In the last year, there have been two Ontario trial decisions dealing with sexual abuse of students by teachers. While we are still awaiting the full decision in the second case, it appears these cases may have yielded diametrically opposed outcomes. Whether these different outcomes are attributable simply to different sets of facts, or whether there are bigger lessons to be learned, remains to be seen. Highly anticipated is the judge’s ruling in the second case, which is expected any day now and should help clarify when school boards will be held legally responsible for harms caused to students by their employees’ sexual misconduct.
Hayward v. Cloutier, 2012 ONSC 3738
In this case from Windsor, Ontario, the plaintiff claimed he was sexually touched in the mid-1960s by his grade 4 teacher at his local Catholic public elementary school. He alleged his teacher briefly touched his genitals at the back of the classroom while other students were present but looking in another direction, and this happened on a few occasions. He also alleged an occasion of sexual touching in the nurse’s office, and said he witnessed the teacher on school grounds pull down another student’s pants and expose that student’s genitals. The plaintiff did not disclose the abuse until 36 years later.
According to the trial judge, the plaintiff’s memory of what happened was fragmented and “murky”. His descriptions of events apparently changed and contained inconsistencies. As a result, the judge concluded it was “difficult to determine what the allegations of abuse actually are” and the plaintiff’s “description of the events … are highly implausible … [and] do not have a ring of truth”. At the same time, the judge found that the teacher answered questions “in an honest and straightforward manner”.
In the end, the trial judge concluded that the plaintiff had not discharged his onus of proof and, as such, the teacher was not liable for sexual assault. Further, had the plaintiff proven the sexual abuse, the judge said he would only have awarded $25,000 in damages.
The trial judge did not stop there, but went on to consider whether the school board would be vicariously liable for its teacher employee’s misconduct if the teacher had sexually assaulted the plaintiff as alleged. The judge cited the governing legal test for determining if an employer is vicariously liable for employee sexual misconduct, and concluded that because the alleged abuse was said to have occurred while the teacher was simply carrying out his ordinary duties as a teacher, without taking advantage of any specialized opportunities afforded to him by virtue of his employment, no vicarious liability would attach to the school board even if the alleged sexual misconduct had been proven.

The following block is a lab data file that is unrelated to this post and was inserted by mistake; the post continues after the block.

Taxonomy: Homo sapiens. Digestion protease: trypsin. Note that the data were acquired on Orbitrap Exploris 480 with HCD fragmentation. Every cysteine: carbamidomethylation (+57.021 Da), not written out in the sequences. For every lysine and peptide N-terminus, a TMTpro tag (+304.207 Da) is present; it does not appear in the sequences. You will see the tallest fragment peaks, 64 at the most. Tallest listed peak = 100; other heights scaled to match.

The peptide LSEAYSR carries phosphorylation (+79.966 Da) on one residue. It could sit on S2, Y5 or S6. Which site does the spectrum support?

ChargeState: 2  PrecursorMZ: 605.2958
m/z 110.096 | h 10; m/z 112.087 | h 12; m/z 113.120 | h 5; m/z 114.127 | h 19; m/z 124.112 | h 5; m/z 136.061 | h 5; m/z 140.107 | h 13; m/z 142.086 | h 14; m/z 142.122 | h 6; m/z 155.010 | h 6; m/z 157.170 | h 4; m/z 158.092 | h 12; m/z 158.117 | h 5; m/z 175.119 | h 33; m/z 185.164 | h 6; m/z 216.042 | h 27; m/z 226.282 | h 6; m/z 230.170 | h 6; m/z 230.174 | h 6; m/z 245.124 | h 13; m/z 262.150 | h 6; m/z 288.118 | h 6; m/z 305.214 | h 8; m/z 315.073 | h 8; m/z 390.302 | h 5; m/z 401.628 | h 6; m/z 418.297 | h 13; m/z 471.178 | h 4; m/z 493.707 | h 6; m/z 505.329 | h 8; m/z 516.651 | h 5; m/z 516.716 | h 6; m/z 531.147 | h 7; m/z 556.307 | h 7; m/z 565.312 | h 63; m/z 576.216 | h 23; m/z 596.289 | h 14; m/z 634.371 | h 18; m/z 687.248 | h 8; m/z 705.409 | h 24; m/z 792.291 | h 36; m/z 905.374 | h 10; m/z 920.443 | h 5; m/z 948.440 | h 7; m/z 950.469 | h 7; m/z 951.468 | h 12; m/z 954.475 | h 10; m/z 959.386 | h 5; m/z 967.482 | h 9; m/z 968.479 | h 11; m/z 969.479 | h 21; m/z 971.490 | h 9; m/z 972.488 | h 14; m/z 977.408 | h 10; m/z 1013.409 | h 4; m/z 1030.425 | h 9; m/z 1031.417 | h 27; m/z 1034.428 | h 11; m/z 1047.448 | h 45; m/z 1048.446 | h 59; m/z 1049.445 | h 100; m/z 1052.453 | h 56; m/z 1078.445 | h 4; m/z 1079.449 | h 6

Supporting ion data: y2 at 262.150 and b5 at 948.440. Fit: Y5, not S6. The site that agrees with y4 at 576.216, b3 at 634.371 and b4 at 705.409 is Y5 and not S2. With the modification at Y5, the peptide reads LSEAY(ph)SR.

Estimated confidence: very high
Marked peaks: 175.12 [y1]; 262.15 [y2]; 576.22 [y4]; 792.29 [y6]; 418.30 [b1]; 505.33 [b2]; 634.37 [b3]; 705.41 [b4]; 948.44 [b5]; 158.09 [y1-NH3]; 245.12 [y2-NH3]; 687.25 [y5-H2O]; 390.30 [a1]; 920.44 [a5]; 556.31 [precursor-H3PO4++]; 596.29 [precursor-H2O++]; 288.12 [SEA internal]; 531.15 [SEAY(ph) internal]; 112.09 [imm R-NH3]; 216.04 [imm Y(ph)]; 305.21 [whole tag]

This is a rather unsettling conclusion that leaves one uncertain about how the law of vicarious liability for sexual misconduct is being applied to school boards. Courts have been quite prepared to hold religious institutions, such as Roman Catholic dioceses, vicariously liable for the sexual misconduct of their clergy, in the context of these clergy fulfilling their ordinary duties as priests, ministers or clerics. On many occasions, courts have also found the federal government and churches, which jointly ran the residential schools in which First Nation children were historically placed, vicariously liable for sexual abuse committed by their staff in the course of their work with students. Should public school boards that operate non-residential day schools and that employ teachers and other staff be treated differently?